Georg Raphael Donner

ca. 1725

Lead-tin alloy
Height 63 cm



The slender figure of the youthful Apollo leans against the stump of a tree, his left foot resting on the tree-root. He looks pensively towards the left, following the direction of his hand, which holds some object of which only a fragment has survived. As his model for this composition, the sculptor Georg Raphael Donner looked to a work in the collection of the Princes of Liechtenstein, the bronze sculpture “Apollo and Cupid” executed by François Duquesnoy (1579–1643) between 1630 and 1640 and still in that collection. Before long, however, Duquesnoy’s group came to be seen as a work of antiquity. It was no doubt this error that caused Donner to attribute to the bronze figure the exemplary quality generally reserved for classical sculptures. Whereas Duquesnoy’s Apollo is instructing Cupid in archery, Donner focuses only on the main figure, omitting the little god of love. By eliminating the narrative context, Donner simplifies and clarifies that supposed product of antiquity.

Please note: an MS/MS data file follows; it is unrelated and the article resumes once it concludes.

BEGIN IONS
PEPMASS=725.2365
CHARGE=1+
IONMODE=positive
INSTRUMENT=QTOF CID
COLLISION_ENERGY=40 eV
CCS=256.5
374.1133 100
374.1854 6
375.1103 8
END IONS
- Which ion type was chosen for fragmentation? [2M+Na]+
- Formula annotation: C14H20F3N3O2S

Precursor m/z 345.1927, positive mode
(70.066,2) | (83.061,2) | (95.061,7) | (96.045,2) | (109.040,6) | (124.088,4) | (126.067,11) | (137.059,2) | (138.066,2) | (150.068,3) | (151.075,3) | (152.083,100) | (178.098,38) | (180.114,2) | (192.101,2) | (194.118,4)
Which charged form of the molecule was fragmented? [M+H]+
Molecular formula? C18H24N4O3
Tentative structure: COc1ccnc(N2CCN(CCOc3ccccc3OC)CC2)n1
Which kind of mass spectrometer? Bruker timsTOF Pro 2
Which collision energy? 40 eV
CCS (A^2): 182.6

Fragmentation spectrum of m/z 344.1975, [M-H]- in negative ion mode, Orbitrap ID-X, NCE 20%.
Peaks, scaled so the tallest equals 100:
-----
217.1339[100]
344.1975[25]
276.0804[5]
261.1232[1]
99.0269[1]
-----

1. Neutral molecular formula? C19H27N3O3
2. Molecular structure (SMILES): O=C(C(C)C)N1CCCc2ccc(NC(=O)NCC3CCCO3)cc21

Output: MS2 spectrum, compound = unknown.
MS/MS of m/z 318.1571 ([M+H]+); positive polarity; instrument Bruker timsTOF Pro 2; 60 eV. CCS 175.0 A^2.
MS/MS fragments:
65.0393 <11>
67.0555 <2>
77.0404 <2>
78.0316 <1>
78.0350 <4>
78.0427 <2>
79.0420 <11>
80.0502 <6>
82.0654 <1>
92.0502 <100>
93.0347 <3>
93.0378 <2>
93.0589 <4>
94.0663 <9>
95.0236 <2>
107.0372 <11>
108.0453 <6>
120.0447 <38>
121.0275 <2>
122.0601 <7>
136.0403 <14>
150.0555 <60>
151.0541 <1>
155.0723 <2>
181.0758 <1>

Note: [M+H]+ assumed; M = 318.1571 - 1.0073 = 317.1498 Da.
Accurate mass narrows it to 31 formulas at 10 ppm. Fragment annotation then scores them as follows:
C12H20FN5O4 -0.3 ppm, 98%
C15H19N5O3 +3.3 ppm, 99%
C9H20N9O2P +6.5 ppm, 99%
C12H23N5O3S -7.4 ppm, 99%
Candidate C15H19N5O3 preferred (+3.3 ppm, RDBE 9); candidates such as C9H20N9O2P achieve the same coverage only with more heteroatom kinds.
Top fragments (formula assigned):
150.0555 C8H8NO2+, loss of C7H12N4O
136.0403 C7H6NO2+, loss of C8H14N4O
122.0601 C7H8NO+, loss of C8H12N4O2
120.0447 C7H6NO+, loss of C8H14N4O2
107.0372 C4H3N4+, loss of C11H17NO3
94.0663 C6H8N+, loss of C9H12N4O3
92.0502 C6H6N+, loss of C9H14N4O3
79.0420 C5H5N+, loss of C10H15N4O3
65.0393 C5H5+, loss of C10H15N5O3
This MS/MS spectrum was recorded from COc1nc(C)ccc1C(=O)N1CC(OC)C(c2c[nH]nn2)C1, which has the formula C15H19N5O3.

Donner’s work occupies a special position in the first half of the eighteenth century, in that his works show clear contours and organic movement in place of the emotionalism and the turbulence of the Baroque and its delight in creating an illusion. After the sculptor’s early death, his estate passed to his brother Matthäus (1704–1756). The latter donated Georg Raphael’s small sculptures to the Vienna Academy, where they served as a collection of models to be studied and emulated. Thus, although Georg Raphael Donner himself had never taught at the Academy, his works came to have an important stylistic influence on Viennese sculpture.